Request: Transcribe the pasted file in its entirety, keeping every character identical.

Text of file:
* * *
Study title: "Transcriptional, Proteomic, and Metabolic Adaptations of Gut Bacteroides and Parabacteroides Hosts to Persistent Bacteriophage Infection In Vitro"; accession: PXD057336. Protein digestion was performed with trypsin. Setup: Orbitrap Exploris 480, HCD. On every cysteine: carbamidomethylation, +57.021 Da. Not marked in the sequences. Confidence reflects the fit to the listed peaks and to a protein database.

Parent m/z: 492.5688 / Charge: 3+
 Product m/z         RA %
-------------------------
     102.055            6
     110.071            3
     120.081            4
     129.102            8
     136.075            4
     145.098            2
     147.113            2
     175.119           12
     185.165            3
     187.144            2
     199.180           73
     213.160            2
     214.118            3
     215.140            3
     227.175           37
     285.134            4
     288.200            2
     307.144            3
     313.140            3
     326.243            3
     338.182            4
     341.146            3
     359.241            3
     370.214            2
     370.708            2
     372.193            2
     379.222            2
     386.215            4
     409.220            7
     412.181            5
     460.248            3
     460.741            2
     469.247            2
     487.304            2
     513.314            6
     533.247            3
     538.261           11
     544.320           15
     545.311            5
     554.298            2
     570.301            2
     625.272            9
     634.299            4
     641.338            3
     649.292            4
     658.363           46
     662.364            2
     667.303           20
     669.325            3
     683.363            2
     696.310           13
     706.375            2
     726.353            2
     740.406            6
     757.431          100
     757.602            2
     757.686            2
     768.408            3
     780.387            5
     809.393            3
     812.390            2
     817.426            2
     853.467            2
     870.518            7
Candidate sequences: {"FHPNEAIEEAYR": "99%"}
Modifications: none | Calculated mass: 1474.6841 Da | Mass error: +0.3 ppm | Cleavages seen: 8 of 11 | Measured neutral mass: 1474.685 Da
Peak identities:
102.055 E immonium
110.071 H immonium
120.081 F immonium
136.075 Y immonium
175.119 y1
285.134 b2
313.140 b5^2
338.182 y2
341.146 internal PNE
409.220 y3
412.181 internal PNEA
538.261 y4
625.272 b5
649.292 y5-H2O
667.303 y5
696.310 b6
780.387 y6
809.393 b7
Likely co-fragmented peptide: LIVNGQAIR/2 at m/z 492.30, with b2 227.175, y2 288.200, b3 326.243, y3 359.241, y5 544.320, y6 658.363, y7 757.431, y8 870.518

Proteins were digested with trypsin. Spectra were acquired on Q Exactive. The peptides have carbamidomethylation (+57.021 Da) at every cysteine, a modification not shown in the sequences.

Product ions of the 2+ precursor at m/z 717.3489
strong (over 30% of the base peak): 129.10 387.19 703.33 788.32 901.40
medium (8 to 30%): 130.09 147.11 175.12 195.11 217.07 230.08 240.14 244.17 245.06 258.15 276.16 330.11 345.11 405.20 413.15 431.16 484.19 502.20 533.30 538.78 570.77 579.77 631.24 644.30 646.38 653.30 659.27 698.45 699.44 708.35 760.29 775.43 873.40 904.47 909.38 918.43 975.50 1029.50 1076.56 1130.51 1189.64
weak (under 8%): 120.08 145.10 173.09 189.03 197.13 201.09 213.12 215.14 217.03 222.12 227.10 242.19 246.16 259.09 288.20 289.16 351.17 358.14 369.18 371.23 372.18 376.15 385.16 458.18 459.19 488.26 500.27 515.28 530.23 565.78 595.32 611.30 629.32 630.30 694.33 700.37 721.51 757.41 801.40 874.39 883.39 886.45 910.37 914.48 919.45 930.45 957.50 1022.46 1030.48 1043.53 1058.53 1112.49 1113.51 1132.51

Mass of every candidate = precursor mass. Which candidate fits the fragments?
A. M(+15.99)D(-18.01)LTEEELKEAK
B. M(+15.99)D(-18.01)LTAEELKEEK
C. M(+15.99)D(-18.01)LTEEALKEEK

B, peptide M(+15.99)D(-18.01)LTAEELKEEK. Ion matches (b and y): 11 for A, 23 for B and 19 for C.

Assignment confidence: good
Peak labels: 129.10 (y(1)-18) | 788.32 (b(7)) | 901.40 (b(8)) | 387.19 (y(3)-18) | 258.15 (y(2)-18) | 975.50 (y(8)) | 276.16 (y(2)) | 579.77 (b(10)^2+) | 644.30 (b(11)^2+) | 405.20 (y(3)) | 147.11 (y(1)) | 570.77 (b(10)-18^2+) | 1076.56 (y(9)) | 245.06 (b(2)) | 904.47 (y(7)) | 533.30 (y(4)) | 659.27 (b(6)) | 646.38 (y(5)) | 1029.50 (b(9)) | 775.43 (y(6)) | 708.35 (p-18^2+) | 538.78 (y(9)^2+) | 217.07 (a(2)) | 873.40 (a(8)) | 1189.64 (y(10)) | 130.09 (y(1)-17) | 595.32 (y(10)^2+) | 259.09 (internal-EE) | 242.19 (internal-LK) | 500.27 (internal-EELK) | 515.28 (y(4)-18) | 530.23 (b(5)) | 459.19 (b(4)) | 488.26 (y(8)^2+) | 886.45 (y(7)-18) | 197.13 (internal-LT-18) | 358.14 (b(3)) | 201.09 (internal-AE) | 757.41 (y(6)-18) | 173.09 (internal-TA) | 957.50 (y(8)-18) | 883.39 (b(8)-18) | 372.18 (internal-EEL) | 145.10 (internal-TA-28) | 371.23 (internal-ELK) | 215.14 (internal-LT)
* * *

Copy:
Study title: "Transcriptional, Proteomic, and Metabolic Adaptations of Gut Bacteroides and Parabacteroides Hosts to Persistent Bacteriophage Infection In Vitro"; accession: PXD057336. Protein digestion was performed with trypsin. Setup: Orbitrap Exploris 480, HCD. On every cysteine: carbamidomethylation, +57.021 Da. Not marked in the sequences. Confidence reflects the fit to the listed peaks and to a protein database.

Parent m/z: 492.5688 / Charge: 3+
 Product m/z         RA %
-------------------------
     102.055            6
     110.071            3
     120.081            4
     129.102            8
     136.075            4
     145.098            2
     147.113            2
     175.119           12
     185.165            3
     187.144            2
     199.180           73
     213.160            2
     214.118            3
     215.140            3
     227.175           37
     285.134            4
     288.200            2
     307.144            3
     313.140            3
     326.243            3
     338.182            4
     341.146            3
     359.241            3
     370.214            2
     370.708            2
     372.193            2
     379.222            2
     386.215            4
     409.220            7
     412.181            5
     460.248            3
     460.741            2
     469.247            2
     487.304            2
     513.314            6
     533.247            3
     538.261           11
     544.320           15
     545.311            5
     554.298            2
     570.301            2
     625.272            9
     634.299            4
     641.338            3
     649.292            4
     658.363           46
     662.364            2
     667.303           20
     669.325            3
     683.363            2
     696.310           13
     706.375            2
     726.353            2
     740.406            6
     757.431          100
     757.602            2
     757.686            2
     768.408            3
     780.387            5
     809.393            3
     812.390            2
     817.426            2
     853.467            2
     870.518            7
Candidate sequences: {"FHPNEAIEEAYR": "99%"}
Modifications: none | Calculated mass: 1474.6841 Da | Mass error: +0.3 ppm | Cleavages seen: 8 of 11 | Measured neutral mass: 1474.685 Da
Peak identities:
102.055 E immonium
110.071 H immonium
120.081 F immonium
136.075 Y immonium
175.119 y1
285.134 b2
313.140 b5^2
338.182 y2
341.146 internal PNE
409.220 y3
412.181 internal PNEA
538.261 y4
625.272 b5
649.292 y5-H2O
667.303 y5
696.310 b6
780.387 y6
809.393 b7
Likely co-fragmented peptide: LIVNGQAIR/2 at m/z 492.30, with b2 227.175, y2 288.200, b3 326.243, y3 359.241, y5 544.320, y6 658.363, y7 757.431, y8 870.518

Proteins were digested with trypsin. Spectra were acquired on Q Exactive. The peptides have carbamidomethylation (+57.021 Da) at every cysteine, a modification not shown in the sequences.

Product ions of the 2+ precursor at m/z 717.3489
strong (over 30% of the base peak): 129.10 387.19 703.33 788.32 901.40
medium (8 to 30%): 130.09 147.11 175.12 195.11 217.07 230.08 240.14 244.17 245.06 258.15 276.16 330.11 345.11 405.20 413.15 431.16 484.19 502.20 533.30 538.78 570.77 579.77 631.24 644.30 646.38 653.30 659.27 698.45 699.44 708.35 760.29 775.43 873.40 904.47 909.38 918.43 975.50 1029.50 1076.56 1130.51 1189.64
weak (under 8%): 120.08 145.10 173.09 189.03 197.13 201.09 213.12 215.14 217.03 222.12 227.10 242.19 246.16 259.09 288.20 289.16 351.17 358.14 369.18 371.23 372.18 376.15 385.16 458.18 459.19 488.26 500.27 515.28 530.23 565.78 595.32 611.30 629.32 630.30 694.33 700.37 721.51 757.41 801.40 874.39 883.39 886.45 910.37 914.48 919.45 930.45 957.50 1022.46 1030.48 1043.53 1058.53 1112.49 1113.51 1132.51

Mass of every candidate = precursor mass. Which candidate fits the fragments?
A. M(+15.99)D(-18.01)LTEEELKEAK
B. M(+15.99)D(-18.01)LTAEELKEEK
C. M(+15.99)D(-18.01)LTEEALKEEK

B, peptide M(+15.99)D(-18.01)LTAEELKEEK. Ion matches (b and y): 11 for A, 23 for B and 19 for C.

Assignment confidence: good
Peak labels: 129.10 (y(1)-18) | 788.32 (b(7)) | 901.40 (b(8)) | 387.19 (y(3)-18) | 258.15 (y(2)-18) | 975.50 (y(8)) | 276.16 (y(2)) | 579.77 (b(10)^2+) | 644.30 (b(11)^2+) | 405.20 (y(3)) | 147.11 (y(1)) | 570.77 (b(10)-18^2+) | 1076.56 (y(9)) | 245.06 (b(2)) | 904.47 (y(7)) | 533.30 (y(4)) | 659.27 (b(6)) | 646.38 (y(5)) | 1029.50 (b(9)) | 775.43 (y(6)) | 708.35 (p-18^2+) | 538.78 (y(9)^2+) | 217.07 (a(2)) | 873.40 (a(8)) | 1189.64 (y(10)) | 130.09 (y(1)-17) | 595.32 (y(10)^2+) | 259.09 (internal-EE) | 242.19 (internal-LK) | 500.27 (internal-EELK) | 515.28 (y(4)-18) | 530.23 (b(5)) | 459.19 (b(4)) | 488.26 (y(8)^2+) | 886.45 (y(7)-18) | 197.13 (internal-LT-18) | 358.14 (b(3)) | 201.09 (internal-AE) | 757.41 (y(6)-18) | 173.09 (internal-TA) | 957.50 (y(8)-18) | 883.39 (b(8)-18) | 372.18 (internal-EEL) | 145.10 (internal-TA-28) | 371.23 (internal-ELK) | 215.14 (internal-LT)